Make the sugar syrup using 1 part sugar to 2 parts BRITA filtered water.
Fill a glass with ice, add the cold brew, lemon juice, tomato juice, the sugar syrup and mix well.
Adjust to your personal taste with Tabasco, Worcestershire Sauce and freshly ground black pepper.
Garnish with a celery stick and a sprig of rosemary.

For further BRITA Cold Brew Coffee inspiration take a look at the following posts from fellow food bloggers

Disclosure : This is a commissioned post for BRITA. All views expressed are my own.


Orzo Risotto with Chorizo

Thursday, 14 April 2016

Isn't it great when two things that you love collide. For a number of years now I've followed Great Glen Charcuterie on social media, eaten their products and even met proprietor Anja on a couple of occasions at food festivals. I've also been receiving Charcuterie Boxes from Carnivore Club which have featured a number of wonderful British producers and was delighted when I found out that this month's supplier was Great Glen Charcuterie. Postal subscription services for food boxes have really taken off in recent years both as as gift options or as a monthly treat for yourself. Carnivore Club UK is a monthly delivery service of British Artisan Charcuterie. The meats in the box change every month and I've tried products from The Real Boar Company, Forest Pig and Cobble Lane Cured. The price point for the box is definitely that of a luxury product but it does enable you to explore different charcuterie that you many not have otherwise discovered on your own.

Get 10% off your first purchase at with code foodiequine
£32 for one box or £29 if you commit to the monthly subscription (Subscriptions can be monthly, bimonthly or quarterly)

There's a big interest in British Charcuterie at the moment and there was recently a fab piece on Jamie & Jimmy's Friday Night Feast about the British Charcutiers who are making products to rival the best Europe has to offer. Great Glen based in the Scottish Highlands specialise in producing charcuterie using only wild Scottish Venison. All their products are produced by hand and air dried to preserve their wonderful flavours. The meat selection contained in this months Carnivore Club Box comprised of Green Peppercorn Salami, Venison Bresaola, Venison Pork Salami, Venison & Pork Chorizo and Chilli Venison Chorizo. For me the absolute standout item was the Venison Bresaola. Wonderful texture and sumptuous smoky flavour. I ate it on its own straight from the packet. The great thing about the varied contents of the Carnivore Club boxes is that there is enough for you to enjoy some as antipasti with olives, capers, cheese and crusty bread and to incorporate others into dishes such as pasta, pizza, salads, frittata, stews etc. The chilli venison chorizo made its way into scrambled eggs where it had quite a kick. Both salamis were enjoyed in sandwiches and on a picnic and I used the latest addition to Great Glen's product line, the Venison & Pork Chorizo, in the Orzotto recipe I've shared below. A quick and simple dish that showcases a quality artisan product.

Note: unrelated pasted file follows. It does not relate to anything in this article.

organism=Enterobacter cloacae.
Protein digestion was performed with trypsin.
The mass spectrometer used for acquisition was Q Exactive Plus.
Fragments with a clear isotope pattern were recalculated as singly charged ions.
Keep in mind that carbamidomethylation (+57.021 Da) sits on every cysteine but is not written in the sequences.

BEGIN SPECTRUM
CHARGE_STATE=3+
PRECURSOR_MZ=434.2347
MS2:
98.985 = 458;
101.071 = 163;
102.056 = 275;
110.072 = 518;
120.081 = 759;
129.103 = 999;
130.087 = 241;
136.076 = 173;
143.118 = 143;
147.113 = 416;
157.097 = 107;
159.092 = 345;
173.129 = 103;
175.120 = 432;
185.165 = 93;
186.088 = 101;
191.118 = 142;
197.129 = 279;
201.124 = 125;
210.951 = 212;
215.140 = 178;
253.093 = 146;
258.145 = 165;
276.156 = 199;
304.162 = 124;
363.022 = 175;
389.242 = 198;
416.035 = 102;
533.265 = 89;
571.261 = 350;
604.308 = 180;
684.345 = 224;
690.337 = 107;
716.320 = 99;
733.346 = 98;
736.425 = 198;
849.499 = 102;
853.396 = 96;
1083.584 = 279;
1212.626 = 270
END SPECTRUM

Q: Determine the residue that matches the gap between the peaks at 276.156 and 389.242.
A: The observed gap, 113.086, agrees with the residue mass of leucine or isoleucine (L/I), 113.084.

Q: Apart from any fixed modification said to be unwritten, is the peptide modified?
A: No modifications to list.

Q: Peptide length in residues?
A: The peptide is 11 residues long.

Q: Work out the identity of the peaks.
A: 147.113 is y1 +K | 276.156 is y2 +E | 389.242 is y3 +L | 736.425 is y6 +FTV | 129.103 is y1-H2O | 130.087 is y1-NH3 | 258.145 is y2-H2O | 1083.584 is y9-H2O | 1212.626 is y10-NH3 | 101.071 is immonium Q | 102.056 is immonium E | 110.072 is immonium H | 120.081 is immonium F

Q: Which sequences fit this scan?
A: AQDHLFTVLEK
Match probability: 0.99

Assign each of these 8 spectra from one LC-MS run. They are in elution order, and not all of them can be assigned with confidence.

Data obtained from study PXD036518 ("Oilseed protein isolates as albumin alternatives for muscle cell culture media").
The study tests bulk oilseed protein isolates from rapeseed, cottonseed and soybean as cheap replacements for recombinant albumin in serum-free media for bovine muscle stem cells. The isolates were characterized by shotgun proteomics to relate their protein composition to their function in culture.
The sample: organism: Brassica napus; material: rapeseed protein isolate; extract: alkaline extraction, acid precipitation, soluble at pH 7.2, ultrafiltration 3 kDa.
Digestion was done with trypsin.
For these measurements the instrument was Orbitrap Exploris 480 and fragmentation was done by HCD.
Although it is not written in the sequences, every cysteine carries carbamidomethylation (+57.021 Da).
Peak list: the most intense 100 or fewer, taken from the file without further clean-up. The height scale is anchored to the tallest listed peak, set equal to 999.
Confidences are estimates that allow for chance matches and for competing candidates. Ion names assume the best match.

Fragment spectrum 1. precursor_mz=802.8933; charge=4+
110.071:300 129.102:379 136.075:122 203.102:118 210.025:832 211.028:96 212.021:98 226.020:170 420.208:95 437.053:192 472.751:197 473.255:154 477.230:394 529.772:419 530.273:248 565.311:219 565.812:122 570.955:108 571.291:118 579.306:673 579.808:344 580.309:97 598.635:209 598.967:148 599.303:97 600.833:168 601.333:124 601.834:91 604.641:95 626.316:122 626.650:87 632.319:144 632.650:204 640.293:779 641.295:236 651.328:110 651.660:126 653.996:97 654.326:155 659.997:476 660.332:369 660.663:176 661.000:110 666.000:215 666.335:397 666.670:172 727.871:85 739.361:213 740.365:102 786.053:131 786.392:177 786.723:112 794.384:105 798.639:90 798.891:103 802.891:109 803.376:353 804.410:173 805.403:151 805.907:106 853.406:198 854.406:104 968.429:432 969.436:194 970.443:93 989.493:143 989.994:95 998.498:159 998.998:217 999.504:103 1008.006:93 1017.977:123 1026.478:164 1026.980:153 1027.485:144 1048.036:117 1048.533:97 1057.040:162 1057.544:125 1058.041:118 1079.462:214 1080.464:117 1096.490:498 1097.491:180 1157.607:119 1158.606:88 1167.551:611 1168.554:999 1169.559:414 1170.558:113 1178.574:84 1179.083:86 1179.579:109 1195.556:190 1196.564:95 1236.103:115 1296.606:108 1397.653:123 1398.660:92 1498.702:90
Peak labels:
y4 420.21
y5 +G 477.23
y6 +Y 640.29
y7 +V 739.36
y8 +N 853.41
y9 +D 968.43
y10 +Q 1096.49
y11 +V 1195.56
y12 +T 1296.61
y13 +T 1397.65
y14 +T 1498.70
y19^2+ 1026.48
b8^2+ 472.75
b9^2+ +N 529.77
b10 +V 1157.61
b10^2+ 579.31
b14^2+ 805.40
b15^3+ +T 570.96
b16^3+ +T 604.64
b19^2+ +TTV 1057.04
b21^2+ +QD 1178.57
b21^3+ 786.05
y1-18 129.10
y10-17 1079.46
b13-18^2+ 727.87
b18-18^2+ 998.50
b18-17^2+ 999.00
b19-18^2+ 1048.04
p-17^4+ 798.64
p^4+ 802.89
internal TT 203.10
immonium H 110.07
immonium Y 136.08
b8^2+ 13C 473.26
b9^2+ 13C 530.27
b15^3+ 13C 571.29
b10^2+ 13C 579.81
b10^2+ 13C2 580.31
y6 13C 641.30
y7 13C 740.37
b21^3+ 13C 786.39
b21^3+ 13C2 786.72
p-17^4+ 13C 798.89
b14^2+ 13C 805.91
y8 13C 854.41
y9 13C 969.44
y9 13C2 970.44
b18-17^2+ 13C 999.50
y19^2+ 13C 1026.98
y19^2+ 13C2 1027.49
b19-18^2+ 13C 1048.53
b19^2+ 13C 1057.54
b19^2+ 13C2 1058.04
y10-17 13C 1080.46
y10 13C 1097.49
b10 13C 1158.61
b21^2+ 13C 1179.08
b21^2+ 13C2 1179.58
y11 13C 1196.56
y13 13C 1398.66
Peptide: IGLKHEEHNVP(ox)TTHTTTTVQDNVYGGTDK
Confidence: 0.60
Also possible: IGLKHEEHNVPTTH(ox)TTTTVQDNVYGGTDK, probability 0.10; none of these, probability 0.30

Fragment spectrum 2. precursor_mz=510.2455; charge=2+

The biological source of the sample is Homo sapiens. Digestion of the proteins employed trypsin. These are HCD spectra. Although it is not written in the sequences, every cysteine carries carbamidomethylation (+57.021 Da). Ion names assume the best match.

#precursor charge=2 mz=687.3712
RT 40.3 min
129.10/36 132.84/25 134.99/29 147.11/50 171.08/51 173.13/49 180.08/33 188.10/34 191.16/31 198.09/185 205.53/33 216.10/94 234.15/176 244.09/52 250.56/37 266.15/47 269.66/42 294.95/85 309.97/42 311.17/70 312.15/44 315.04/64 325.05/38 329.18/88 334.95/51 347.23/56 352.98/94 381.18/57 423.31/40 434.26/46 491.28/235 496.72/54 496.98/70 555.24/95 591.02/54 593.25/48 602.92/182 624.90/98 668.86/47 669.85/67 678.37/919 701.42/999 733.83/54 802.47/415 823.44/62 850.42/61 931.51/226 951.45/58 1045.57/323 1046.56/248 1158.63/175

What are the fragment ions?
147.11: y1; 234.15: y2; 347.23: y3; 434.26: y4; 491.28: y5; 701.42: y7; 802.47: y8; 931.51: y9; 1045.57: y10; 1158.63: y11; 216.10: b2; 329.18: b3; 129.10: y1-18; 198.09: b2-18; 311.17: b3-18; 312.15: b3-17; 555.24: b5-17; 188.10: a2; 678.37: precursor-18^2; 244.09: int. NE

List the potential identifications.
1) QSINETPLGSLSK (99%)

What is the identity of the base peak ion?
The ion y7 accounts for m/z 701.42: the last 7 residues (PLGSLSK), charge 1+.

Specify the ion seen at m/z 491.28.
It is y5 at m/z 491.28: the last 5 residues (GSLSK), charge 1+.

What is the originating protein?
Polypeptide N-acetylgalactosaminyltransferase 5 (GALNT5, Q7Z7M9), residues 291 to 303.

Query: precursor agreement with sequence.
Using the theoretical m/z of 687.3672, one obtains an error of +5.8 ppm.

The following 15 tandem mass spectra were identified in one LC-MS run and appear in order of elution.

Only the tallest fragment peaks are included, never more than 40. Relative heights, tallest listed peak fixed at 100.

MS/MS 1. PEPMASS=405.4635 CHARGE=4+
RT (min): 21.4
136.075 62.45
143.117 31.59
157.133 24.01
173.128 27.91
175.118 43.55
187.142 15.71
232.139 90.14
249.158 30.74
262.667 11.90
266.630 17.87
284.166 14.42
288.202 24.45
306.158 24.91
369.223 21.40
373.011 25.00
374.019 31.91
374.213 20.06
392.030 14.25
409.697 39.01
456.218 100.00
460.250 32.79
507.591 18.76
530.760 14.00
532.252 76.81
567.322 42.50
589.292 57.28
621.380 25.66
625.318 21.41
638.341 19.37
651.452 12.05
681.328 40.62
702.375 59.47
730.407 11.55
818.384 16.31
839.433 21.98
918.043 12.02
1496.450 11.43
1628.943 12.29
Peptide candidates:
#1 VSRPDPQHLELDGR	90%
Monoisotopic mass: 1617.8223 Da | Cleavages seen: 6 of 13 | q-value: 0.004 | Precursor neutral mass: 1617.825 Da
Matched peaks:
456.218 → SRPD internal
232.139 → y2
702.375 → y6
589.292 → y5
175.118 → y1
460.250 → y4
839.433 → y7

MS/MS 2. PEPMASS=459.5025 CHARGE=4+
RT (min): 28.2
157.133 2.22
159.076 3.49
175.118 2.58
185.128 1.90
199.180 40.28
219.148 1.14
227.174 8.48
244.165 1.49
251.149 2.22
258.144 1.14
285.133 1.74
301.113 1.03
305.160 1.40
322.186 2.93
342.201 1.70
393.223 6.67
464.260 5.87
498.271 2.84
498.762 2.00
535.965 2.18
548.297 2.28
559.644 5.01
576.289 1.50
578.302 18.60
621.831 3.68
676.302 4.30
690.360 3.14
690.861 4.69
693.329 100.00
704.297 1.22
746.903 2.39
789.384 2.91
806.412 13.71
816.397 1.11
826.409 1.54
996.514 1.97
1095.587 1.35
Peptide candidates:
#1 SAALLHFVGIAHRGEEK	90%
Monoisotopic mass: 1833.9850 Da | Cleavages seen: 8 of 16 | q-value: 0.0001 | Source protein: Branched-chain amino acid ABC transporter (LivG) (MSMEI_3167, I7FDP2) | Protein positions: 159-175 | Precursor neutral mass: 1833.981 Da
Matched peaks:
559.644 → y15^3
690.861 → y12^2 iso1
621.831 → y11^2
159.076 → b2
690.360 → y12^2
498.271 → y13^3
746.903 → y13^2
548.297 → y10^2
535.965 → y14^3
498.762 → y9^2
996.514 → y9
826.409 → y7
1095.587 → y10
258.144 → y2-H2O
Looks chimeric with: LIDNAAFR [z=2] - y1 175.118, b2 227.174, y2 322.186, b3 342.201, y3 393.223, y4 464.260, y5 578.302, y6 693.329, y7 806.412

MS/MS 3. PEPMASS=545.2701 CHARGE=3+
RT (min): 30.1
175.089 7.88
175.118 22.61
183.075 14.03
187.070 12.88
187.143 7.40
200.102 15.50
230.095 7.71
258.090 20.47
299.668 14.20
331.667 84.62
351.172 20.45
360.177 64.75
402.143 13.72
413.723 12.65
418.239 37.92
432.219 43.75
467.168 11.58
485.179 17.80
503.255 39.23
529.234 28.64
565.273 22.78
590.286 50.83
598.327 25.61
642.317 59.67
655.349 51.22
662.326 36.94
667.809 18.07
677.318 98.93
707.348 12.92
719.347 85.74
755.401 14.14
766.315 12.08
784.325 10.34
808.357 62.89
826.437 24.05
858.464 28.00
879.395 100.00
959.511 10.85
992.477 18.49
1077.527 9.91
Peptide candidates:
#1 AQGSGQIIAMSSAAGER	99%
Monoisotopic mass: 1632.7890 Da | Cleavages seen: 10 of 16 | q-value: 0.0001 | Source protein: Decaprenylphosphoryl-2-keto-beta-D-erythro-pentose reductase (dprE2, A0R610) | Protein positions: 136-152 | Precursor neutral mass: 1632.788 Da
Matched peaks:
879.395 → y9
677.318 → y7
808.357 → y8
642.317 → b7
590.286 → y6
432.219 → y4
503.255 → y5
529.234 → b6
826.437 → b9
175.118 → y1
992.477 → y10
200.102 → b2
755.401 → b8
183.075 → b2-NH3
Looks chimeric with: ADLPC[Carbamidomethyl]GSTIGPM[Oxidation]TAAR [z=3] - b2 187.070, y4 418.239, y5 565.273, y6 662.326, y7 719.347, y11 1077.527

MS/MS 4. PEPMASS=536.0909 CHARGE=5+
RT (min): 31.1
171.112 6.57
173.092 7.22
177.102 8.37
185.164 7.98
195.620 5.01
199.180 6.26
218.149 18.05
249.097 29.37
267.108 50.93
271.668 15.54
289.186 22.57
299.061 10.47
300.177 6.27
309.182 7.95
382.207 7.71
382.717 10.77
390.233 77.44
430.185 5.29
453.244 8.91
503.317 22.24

Orzo Risotto with Chorizo
Serves 4 

300g Orzo
750ml Chicken Stock
150g Frozen Peas
250g Baby Spinach
50g Freshly Grated Parmesan
65g Great Glen Charcuterie Venison & Pork Chorizio
Salt & Pepper

Place the orzo and the chicken stock in a heavy based pan and bring to the boil. 
Add the frozen peas and leave to simmer for 10 minutes. 
Check and stir regularly to ensure it doesn't stick and add more boiling water from the kettle if required. 
When it’s ready, the pasta should be soft and starchy and all the water absorbed. 
Add the spinach and let it wilt down then add the Parmesan and season with salt and black pepper. 
Finally stir through the chopped Venison & Pork Chorizo and serve. 

Carnivore Club have provided a one off Meat Box (winner will receive the next available monthly box) as a giveaway for readers of Foodie Quine. Prize value is £32.  
Entry is via the Rafflecopter widget below. To enter, let me know in a comment "What's your favourite type of Charcuterie" For additional bonus entries you can follow me on Twitter, Tweet about the Giveaway, follow me on Instagram or like me on Facebook. 

Giveaway ends 29th April 2016 12:00am. Good Luck!

a Rafflecopter giveaway

Disclosure - Carnivore Club provided me with Meat Boxes to review. All views expressed are my own. This is not a paid post.


Gin, Strawberry and Cranberry Cocktail

Thursday, 7 April 2016
A smashing cocktail which is the perfect serve for Wimbledon fortnight. Tanqueray Gin, Strawberry & Cranberry Cocktail aka 'Game Set Match'. The ideal refreshment for a sensational summer of sport. 

As the days get longer and the evenings brighter thoughts turn to the summer of sport ahead of us with a fantastic line up of events on the calendar for 2016. To help celebrate (or commiserate) have devised a selection of cocktail recipes for you to enjoy whilst watching your favourite sporting event. As a Scot unfortunately I won't be cheering on my national team in the European Championships however I will be backing Andy Murray at the French Open and Wimbledon. With that in mind when I was asked to recreate one of the drinks from their Watch The Match line up I immediately zoned in on 'Game, Set & Match'.